Amazon Holiday

Thursday, February 5, 2009

Two Lovers

Q: What’s the movie about?

A: After a broken-off engagement, a suicidal man (Joaquin Phoenix) suddenly finds himself choosing between two beautiful women (Gwyneth Paltrow and Vinessa Shaw).

Q: Who’s in the movie?

A: Joaquin Phoenix, Gwyneth Paltrow, Vinessa Shaw, Moni Moshonov, Isabella Rossellini, Elias Koteas, Jay O. Sanders, Bob Ari, Julie Budd

Q: Is this movie worth the price of admission?

A: PhotobucketProceed with Caution. Despite the high profile cast, this plays like another depressing indy movie that some people will call a beautiful portrait of love and its effect on the human condition, and which I will call a downer that was hardly worth the zero dollars I paid to see it.

Q: Will this movie make me laugh?

A: The scene that introduces Gwyneth Paltrow is pretty funny. But that's about it.

Q: Will this movie make me cry?

A: While the experience of unrequited love will always summon tears in real life, this film doesn't transmit the experience beyond the actors' own sense memory exercises.

Q: Will this movie be up for any awards?

A: It was nominated for a Golden Palm at Cannes, which some of my friends who saw The Class (the winner of the Golden Palm), will tell you doesn't mean squat! Not my words, theirs... They know who they are.

Q: How is the Acting?

A: Joaquin Phoenix gives the type of performance that often gets lauded. Personally, I found him to be totally creepy. Gwyneth Paltrow, on the other hand, who I haven't been much of a fan of in the past, gives a vibrant performance that jumps off the screen. Apparently, the role was written with her in mind. Meanwhile, Vinessa Shaw gives a performance that explains why she's been in a fair amount of high profile movies for the past ten years, and people are still asking "Who's this Vinessa Shaw person?" In other words, she'd be awesome as the lead in a procedural TV series.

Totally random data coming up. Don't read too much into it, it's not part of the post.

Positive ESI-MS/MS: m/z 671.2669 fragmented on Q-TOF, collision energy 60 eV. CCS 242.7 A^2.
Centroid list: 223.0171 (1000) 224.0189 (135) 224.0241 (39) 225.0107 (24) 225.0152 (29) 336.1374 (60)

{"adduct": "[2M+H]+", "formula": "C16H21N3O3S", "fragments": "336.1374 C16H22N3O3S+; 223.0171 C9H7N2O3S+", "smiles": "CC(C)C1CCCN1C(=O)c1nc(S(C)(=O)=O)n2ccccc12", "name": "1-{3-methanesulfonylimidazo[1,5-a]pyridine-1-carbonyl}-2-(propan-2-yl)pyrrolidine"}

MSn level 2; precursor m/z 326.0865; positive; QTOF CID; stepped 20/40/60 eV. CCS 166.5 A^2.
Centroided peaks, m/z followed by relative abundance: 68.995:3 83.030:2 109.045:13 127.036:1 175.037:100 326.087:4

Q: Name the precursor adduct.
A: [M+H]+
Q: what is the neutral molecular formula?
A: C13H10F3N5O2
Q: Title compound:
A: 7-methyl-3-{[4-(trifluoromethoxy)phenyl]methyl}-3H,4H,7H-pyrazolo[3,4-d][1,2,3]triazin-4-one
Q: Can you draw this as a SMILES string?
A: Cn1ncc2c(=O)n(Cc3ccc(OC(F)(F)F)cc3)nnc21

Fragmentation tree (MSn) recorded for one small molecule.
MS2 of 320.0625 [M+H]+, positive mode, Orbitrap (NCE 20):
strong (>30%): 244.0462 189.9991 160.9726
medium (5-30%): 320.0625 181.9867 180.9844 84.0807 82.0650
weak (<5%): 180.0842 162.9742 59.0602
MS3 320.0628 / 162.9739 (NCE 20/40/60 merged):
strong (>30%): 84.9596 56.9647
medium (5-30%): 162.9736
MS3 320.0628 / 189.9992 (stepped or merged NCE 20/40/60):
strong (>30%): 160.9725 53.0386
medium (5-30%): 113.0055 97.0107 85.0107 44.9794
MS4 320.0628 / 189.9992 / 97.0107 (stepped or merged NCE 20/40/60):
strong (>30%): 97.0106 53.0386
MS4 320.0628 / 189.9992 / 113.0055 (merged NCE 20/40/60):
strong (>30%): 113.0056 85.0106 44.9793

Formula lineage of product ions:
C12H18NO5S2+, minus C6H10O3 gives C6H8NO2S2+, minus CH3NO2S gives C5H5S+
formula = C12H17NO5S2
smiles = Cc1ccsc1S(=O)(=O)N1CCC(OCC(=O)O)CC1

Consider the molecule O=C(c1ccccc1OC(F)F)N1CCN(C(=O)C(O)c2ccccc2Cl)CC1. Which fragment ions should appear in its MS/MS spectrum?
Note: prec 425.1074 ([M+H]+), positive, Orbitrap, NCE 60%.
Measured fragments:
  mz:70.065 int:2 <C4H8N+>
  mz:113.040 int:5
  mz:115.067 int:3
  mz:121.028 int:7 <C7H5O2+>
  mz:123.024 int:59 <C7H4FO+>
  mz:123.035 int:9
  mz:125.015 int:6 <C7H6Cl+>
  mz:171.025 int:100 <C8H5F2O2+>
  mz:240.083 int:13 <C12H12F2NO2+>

Q: How is the Directing?

A: James Gray clearly makes an effort to step away from the standard angles and coverage for this imitation art film, and for that I give him credit. I know that sounded like half an insult, but it's just hard to give the director of We Own the Night the same "indy film" pass that I might give to a first time director who has no money, no stars, and no resources.

Q: How is the story/script?

A: It introduces some interesting characters and an interesting dynamic between them, but I'm not sure what enjoyment or insight the writer was hoping to give the audience with this story, besides that some forms of entertainment just aren't very uplifting.

Q: Where can I see the trailer?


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